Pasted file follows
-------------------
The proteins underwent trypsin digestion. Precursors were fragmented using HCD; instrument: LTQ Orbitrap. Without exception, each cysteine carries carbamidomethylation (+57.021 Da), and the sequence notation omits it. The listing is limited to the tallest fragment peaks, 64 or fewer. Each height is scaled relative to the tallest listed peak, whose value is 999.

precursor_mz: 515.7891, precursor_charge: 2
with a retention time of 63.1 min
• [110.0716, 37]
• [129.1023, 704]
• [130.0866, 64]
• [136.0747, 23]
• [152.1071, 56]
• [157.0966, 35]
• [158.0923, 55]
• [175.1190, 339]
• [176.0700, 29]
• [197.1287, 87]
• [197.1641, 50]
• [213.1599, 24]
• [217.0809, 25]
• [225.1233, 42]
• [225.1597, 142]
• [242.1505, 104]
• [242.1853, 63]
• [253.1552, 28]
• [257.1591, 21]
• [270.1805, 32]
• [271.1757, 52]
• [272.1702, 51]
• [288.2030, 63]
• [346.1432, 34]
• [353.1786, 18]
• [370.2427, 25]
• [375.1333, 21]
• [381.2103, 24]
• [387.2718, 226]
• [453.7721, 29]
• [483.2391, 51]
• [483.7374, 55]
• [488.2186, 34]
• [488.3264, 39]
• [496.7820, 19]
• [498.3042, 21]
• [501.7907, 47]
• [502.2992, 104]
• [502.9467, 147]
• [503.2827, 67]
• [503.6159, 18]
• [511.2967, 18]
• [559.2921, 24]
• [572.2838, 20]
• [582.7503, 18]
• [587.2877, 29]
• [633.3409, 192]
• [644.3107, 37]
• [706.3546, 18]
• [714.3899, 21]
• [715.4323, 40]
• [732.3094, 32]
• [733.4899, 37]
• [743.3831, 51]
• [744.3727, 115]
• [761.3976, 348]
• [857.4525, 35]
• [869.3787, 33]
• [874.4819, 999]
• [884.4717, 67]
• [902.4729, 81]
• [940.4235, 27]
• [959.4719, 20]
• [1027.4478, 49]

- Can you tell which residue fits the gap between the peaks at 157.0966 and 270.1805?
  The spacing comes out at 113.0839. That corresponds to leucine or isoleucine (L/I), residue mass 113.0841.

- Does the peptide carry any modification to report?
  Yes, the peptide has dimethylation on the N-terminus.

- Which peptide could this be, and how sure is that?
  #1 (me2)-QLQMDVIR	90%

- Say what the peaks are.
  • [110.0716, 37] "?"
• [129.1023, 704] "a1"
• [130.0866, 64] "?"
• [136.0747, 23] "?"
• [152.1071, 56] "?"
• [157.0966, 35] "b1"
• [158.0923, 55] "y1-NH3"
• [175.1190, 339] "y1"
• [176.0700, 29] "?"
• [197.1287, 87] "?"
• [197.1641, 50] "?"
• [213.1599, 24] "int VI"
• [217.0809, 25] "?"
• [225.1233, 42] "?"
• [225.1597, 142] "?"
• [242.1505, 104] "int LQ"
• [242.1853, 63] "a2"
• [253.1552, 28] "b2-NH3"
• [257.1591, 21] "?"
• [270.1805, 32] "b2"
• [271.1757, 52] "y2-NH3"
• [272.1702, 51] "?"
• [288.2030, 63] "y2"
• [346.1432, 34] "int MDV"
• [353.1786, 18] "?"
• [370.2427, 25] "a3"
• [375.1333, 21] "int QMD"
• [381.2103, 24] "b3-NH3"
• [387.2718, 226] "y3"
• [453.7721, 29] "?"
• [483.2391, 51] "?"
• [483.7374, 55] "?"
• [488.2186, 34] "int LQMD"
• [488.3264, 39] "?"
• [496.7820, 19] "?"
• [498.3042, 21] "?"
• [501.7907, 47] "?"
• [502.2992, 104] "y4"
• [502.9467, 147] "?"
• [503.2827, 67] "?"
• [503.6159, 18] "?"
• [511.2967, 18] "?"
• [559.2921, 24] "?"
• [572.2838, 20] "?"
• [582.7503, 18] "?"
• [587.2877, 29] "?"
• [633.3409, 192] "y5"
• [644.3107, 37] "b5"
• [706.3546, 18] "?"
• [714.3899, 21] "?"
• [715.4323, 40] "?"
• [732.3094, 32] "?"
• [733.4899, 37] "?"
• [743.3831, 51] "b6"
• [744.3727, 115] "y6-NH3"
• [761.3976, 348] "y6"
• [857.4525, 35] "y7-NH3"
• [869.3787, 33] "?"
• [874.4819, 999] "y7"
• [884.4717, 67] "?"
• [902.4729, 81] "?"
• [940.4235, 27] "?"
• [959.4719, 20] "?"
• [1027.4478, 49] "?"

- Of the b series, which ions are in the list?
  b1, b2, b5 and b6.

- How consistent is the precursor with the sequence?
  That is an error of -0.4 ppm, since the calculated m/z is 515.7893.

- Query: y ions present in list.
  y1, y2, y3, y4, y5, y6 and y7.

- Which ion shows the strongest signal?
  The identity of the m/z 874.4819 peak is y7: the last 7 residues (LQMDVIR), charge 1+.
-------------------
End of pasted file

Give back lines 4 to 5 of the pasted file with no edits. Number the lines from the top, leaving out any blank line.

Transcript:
• [110.0716, 37]
• [129.1023, 704]